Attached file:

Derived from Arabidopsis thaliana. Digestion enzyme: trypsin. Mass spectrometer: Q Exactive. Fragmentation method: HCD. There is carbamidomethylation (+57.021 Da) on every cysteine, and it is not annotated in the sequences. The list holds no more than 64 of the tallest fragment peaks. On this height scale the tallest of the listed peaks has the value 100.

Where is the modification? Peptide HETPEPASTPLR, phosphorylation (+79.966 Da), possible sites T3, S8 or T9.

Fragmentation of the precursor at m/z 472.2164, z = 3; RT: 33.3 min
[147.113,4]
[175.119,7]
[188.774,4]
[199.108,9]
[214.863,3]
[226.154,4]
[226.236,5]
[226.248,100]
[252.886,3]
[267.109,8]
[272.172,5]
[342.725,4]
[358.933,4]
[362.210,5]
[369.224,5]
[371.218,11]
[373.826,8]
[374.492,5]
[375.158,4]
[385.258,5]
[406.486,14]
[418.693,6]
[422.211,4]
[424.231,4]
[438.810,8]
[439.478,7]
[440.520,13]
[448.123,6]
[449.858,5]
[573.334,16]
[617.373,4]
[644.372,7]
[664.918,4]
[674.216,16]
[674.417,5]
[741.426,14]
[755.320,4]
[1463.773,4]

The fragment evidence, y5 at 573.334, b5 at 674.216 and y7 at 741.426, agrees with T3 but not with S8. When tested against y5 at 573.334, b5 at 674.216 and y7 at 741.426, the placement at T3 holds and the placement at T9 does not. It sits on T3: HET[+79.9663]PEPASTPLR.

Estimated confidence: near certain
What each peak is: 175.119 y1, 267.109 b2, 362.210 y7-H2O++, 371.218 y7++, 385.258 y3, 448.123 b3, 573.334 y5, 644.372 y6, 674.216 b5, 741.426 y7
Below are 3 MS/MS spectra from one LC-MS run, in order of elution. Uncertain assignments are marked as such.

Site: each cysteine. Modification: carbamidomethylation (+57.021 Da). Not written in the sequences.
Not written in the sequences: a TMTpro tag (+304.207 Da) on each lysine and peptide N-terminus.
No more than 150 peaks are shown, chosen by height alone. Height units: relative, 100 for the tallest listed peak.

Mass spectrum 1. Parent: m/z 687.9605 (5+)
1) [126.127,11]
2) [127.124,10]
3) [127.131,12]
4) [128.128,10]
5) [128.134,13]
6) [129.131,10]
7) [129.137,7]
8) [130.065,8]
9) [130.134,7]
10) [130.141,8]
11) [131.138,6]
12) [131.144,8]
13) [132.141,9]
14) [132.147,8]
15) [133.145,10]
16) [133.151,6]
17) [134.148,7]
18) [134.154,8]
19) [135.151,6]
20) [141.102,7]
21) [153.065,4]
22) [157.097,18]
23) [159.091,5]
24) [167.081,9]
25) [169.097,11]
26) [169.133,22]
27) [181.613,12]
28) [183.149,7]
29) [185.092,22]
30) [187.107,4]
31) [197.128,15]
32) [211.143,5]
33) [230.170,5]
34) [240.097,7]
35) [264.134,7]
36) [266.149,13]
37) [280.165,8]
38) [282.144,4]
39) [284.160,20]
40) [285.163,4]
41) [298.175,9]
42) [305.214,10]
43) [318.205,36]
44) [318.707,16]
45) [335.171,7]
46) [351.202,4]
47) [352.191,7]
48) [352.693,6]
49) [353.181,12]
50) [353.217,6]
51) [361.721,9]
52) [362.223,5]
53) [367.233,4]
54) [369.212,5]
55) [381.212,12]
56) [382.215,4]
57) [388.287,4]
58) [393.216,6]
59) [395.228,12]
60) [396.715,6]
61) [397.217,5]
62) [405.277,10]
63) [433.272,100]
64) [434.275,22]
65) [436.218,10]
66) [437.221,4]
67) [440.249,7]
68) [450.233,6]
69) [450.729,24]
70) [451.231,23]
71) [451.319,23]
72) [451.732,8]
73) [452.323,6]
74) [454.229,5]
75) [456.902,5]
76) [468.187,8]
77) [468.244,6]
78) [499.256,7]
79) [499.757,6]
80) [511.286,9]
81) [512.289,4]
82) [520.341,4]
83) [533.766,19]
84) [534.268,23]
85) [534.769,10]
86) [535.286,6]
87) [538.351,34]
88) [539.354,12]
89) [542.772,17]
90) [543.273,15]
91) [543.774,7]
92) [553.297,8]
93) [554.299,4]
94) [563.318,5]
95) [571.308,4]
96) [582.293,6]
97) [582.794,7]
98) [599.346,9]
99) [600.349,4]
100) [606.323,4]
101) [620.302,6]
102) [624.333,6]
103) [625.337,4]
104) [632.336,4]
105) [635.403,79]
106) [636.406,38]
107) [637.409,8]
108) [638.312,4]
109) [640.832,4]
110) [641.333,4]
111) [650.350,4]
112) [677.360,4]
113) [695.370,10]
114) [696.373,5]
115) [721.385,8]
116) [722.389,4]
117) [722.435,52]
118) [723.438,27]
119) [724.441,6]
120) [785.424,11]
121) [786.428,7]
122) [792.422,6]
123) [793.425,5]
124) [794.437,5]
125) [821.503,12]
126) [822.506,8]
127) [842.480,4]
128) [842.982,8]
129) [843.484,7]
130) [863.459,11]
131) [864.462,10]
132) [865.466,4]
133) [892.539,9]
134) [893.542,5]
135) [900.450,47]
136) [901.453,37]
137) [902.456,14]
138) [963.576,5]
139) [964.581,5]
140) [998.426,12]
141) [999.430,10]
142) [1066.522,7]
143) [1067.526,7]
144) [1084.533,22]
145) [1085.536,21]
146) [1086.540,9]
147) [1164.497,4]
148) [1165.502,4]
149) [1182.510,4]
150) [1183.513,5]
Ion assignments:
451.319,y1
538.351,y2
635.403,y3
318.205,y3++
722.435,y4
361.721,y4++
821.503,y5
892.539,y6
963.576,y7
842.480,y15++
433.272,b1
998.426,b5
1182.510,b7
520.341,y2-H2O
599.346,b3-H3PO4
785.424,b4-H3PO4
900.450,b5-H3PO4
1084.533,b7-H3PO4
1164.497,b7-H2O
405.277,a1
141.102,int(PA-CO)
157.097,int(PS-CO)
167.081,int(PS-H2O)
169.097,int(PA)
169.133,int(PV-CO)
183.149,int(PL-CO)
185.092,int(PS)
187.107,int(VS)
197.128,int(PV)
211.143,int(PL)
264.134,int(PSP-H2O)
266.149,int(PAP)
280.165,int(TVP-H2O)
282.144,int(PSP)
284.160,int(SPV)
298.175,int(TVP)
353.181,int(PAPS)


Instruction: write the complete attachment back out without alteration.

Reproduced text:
Derived from Arabidopsis thaliana. Digestion enzyme: trypsin. Mass spectrometer: Q Exactive. Fragmentation method: HCD. There is carbamidomethylation (+57.021 Da) on every cysteine, and it is not annotated in the sequences. The list holds no more than 64 of the tallest fragment peaks. On this height scale the tallest of the listed peaks has the value 100.

Where is the modification? Peptide HETPEPASTPLR, phosphorylation (+79.966 Da), possible sites T3, S8 or T9.

Fragmentation of the precursor at m/z 472.2164, z = 3; RT: 33.3 min
[147.113,4]
[175.119,7]
[188.774,4]
[199.108,9]
[214.863,3]
[226.154,4]
[226.236,5]
[226.248,100]
[252.886,3]
[267.109,8]
[272.172,5]
[342.725,4]
[358.933,4]
[362.210,5]
[369.224,5]
[371.218,11]
[373.826,8]
[374.492,5]
[375.158,4]
[385.258,5]
[406.486,14]
[418.693,6]
[422.211,4]
[424.231,4]
[438.810,8]
[439.478,7]
[440.520,13]
[448.123,6]
[449.858,5]
[573.334,16]
[617.373,4]
[644.372,7]
[664.918,4]
[674.216,16]
[674.417,5]
[741.426,14]
[755.320,4]
[1463.773,4]

The fragment evidence, y5 at 573.334, b5 at 674.216 and y7 at 741.426, agrees with T3 but not with S8. When tested against y5 at 573.334, b5 at 674.216 and y7 at 741.426, the placement at T3 holds and the placement at T9 does not. It sits on T3: HET[+79.9663]PEPASTPLR.

Estimated confidence: near certain
What each peak is: 175.119 y1, 267.109 b2, 362.210 y7-H2O++, 371.218 y7++, 385.258 y3, 448.123 b3, 573.334 y5, 644.372 y6, 674.216 b5, 741.426 y7
Below are 3 MS/MS spectra from one LC-MS run, in order of elution. Uncertain assignments are marked as such.

Site: each cysteine. Modification: carbamidomethylation (+57.021 Da). Not written in the sequences.
Not written in the sequences: a TMTpro tag (+304.207 Da) on each lysine and peptide N-terminus.
No more than 150 peaks are shown, chosen by height alone. Height units: relative, 100 for the tallest listed peak.

Mass spectrum 1. Parent: m/z 687.9605 (5+)
1) [126.127,11]
2) [127.124,10]
3) [127.131,12]
4) [128.128,10]
5) [128.134,13]
6) [129.131,10]
7) [129.137,7]
8) [130.065,8]
9) [130.134,7]
10) [130.141,8]
11) [131.138,6]
12) [131.144,8]
13) [132.141,9]
14) [132.147,8]
15) [133.145,10]
16) [133.151,6]
17) [134.148,7]
18) [134.154,8]
19) [135.151,6]
20) [141.102,7]
21) [153.065,4]
22) [157.097,18]
23) [159.091,5]
24) [167.081,9]
25) [169.097,11]
26) [169.133,22]
27) [181.613,12]
28) [183.149,7]
29) [185.092,22]
30) [187.107,4]
31) [197.128,15]
32) [211.143,5]
33) [230.170,5]
34) [240.097,7]
35) [264.134,7]
36) [266.149,13]
37) [280.165,8]
38) [282.144,4]
39) [284.160,20]
40) [285.163,4]
41) [298.175,9]
42) [305.214,10]
43) [318.205,36]
44) [318.707,16]
45) [335.171,7]
46) [351.202,4]
47) [352.191,7]
48) [352.693,6]
49) [353.181,12]
50) [353.217,6]
51) [361.721,9]
52) [362.223,5]
53) [367.233,4]
54) [369.212,5]
55) [381.212,12]
56) [382.215,4]
57) [388.287,4]
58) [393.216,6]
59) [395.228,12]
60) [396.715,6]
61) [397.217,5]
62) [405.277,10]
63) [433.272,100]
64) [434.275,22]
65) [436.218,10]
66) [437.221,4]
67) [440.249,7]
68) [450.233,6]
69) [450.729,24]
70) [451.231,23]
71) [451.319,23]
72) [451.732,8]
73) [452.323,6]
74) [454.229,5]
75) [456.902,5]
76) [468.187,8]
77) [468.244,6]
78) [499.256,7]
79) [499.757,6]
80) [511.286,9]
81) [512.289,4]
82) [520.341,4]
83) [533.766,19]
84) [534.268,23]
85) [534.769,10]
86) [535.286,6]
87) [538.351,34]
88) [539.354,12]
89) [542.772,17]
90) [543.273,15]
91) [543.774,7]
92) [553.297,8]
93) [554.299,4]
94) [563.318,5]
95) [571.308,4]
96) [582.293,6]
97) [582.794,7]
98) [599.346,9]
99) [600.349,4]
100) [606.323,4]
101) [620.302,6]
102) [624.333,6]
103) [625.337,4]
104) [632.336,4]
105) [635.403,79]
106) [636.406,38]
107) [637.409,8]
108) [638.312,4]
109) [640.832,4]
110) [641.333,4]
111) [650.350,4]
112) [677.360,4]
113) [695.370,10]
114) [696.373,5]
115) [721.385,8]
116) [722.389,4]
117) [722.435,52]
118) [723.438,27]
119) [724.441,6]
120) [785.424,11]
121) [786.428,7]
122) [792.422,6]
123) [793.425,5]
124) [794.437,5]
125) [821.503,12]
126) [822.506,8]
127) [842.480,4]
128) [842.982,8]
129) [843.484,7]
130) [863.459,11]
131) [864.462,10]
132) [865.466,4]
133) [892.539,9]
134) [893.542,5]
135) [900.450,47]
136) [901.453,37]
137) [902.456,14]
138) [963.576,5]
139) [964.581,5]
140) [998.426,12]
141) [999.430,10]
142) [1066.522,7]
143) [1067.526,7]
144) [1084.533,22]
145) [1085.536,21]
146) [1086.540,9]
147) [1164.497,4]
148) [1165.502,4]
149) [1182.510,4]
150) [1183.513,5]
Ion assignments:
451.319,y1
538.351,y2
635.403,y3
318.205,y3++
722.435,y4
361.721,y4++
821.503,y5
892.539,y6
963.576,y7
842.480,y15++
433.272,b1
998.426,b5
1182.510,b7
520.341,y2-H2O
599.346,b3-H3PO4
785.424,b4-H3PO4
900.450,b5-H3PO4
1084.533,b7-H3PO4
1164.497,b7-H2O
405.277,a1
141.102,int(PA-CO)
157.097,int(PS-CO)
167.081,int(PS-H2O)
169.097,int(PA)
169.133,int(PV-CO)
183.149,int(PL-CO)
185.092,int(PS)
187.107,int(VS)
197.128,int(PV)
211.143,int(PL)
264.134,int(PSP-H2O)
266.149,int(PAP)
280.165,int(TVP-H2O)
282.144,int(PSP)
284.160,int(SPV)
298.175,int(TVP)
353.181,int(PAPS)